Disney’s new robot can move like a physics-defying cartoon

You’re seven years old. You’ve gone to Disneyland. You run up to hug Mickey Mouse, his mouth open wide and you stare into the unremitting darkness between his jaws. Once you may have met the gaze of a low-paid human sweating beneath the costume. Now you see only a cold, unfeeling machine.

At least, that’s if researchers at Disney Research manage to develop a bipedal robot able to walk like physics-defying cartoon characters.

“Creating robots that embody animation characters in the real world is highly demanded in the entertainment industry, because such robots would allow people to physically interact with characters that they have only seen in films or TV,” researchers said in a paper presented at the IEEE International Conference on Robotics and Automation.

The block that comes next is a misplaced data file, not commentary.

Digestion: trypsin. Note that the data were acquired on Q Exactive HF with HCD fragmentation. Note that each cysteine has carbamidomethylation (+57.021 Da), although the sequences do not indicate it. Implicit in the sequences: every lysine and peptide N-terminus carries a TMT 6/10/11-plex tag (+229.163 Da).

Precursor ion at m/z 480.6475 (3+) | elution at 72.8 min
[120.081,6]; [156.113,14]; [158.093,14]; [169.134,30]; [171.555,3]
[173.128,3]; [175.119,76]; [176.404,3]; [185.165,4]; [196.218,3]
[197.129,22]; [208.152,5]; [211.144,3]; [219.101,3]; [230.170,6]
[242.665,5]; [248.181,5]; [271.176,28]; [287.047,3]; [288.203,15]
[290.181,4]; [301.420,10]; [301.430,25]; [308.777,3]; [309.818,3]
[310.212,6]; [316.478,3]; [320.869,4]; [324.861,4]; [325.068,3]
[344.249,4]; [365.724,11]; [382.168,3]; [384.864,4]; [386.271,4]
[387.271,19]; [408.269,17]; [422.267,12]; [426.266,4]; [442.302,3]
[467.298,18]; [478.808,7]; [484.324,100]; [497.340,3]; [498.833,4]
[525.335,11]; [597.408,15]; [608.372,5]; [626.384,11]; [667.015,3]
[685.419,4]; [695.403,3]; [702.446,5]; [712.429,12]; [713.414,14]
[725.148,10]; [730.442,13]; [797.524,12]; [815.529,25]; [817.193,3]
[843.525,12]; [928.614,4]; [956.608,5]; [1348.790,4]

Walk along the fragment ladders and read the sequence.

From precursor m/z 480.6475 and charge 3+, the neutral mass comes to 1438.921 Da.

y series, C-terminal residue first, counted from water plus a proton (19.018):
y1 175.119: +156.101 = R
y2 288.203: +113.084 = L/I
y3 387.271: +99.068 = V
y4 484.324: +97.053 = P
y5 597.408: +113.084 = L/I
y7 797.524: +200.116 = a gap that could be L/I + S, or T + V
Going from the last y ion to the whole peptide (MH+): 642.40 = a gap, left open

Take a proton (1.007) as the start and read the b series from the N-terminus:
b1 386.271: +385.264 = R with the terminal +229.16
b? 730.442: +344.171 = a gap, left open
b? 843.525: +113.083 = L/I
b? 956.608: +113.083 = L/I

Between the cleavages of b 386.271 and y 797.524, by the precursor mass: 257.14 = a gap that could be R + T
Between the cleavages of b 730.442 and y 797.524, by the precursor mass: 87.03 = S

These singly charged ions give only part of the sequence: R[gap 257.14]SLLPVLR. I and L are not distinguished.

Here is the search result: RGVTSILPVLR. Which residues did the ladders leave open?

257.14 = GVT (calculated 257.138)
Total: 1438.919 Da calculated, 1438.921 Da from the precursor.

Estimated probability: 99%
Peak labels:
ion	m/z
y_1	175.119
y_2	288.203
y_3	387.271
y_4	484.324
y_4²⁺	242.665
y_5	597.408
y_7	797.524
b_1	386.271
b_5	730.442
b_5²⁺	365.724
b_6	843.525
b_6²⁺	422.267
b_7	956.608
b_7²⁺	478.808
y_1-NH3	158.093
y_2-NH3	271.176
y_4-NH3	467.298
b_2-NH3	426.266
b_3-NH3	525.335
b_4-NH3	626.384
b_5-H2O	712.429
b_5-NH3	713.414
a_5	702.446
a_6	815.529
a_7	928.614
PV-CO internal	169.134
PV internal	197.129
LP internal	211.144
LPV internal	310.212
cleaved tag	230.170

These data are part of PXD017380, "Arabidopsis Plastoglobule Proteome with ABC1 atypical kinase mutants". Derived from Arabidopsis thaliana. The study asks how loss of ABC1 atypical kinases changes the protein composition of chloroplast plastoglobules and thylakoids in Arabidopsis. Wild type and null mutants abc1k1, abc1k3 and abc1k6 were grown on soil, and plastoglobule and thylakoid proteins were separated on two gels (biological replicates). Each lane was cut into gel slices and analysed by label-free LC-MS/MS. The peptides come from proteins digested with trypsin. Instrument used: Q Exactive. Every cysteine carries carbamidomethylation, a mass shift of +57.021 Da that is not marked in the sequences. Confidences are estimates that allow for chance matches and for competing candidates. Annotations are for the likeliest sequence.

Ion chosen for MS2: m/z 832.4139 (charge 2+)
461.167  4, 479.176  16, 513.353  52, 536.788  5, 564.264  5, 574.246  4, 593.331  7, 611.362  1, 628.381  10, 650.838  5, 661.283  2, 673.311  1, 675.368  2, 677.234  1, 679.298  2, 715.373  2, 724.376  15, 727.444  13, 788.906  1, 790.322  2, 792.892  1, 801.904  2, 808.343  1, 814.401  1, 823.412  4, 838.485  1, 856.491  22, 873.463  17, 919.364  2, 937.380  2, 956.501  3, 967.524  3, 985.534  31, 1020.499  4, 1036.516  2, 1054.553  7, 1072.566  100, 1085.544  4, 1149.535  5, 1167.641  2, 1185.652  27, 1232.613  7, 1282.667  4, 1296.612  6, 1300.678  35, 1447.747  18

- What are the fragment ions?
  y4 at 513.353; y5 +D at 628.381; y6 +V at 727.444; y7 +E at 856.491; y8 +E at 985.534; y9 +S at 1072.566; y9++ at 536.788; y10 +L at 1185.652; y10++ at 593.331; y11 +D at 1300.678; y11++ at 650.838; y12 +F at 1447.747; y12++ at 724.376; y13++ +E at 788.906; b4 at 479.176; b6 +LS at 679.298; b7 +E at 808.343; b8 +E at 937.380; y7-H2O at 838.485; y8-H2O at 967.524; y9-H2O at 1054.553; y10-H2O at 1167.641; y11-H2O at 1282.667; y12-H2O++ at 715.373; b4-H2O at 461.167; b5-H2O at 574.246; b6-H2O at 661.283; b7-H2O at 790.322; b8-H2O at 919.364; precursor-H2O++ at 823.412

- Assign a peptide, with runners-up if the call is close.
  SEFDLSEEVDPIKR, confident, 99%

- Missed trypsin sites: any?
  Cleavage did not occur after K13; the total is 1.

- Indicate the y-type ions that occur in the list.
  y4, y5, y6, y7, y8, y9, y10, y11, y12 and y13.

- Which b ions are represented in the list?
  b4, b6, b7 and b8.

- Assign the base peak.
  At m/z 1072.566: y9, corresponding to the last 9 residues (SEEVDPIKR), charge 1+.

“To give a feeling of life to those robots, it is important to mimic not only the appearance but also the motion styles of the characters.”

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It turns out that some cartoons walk in such ridiculous ways that translating these movements to the real world generally results in them falling over like adorable drunks. To solve this, the team at Disney Research, Pittsburgh, and Carnegie Mellon University have been working on a robot with a skeleton that can compensate for the bow-legged posture of cartoons.

As you can see from the video, the team of researchers have come up with a prototype of a fat peanut man that, although it manages to stay upright, looks a little shaky on its feet. One of the main issues is the angle area of the robot, which needs 3D-printed links and more servo motors than could feasibly fit into the body.

The scientists are confident they can improve upon the prototype, and aim to follow up their work on the lower body by replicating cartoon movements in the upper body of the robot. There’s no mention of eventual uses for the cartoon robots, although a robot-filled Disneyland is surely on the cards.

And we all know from The Simpsons how that ends up…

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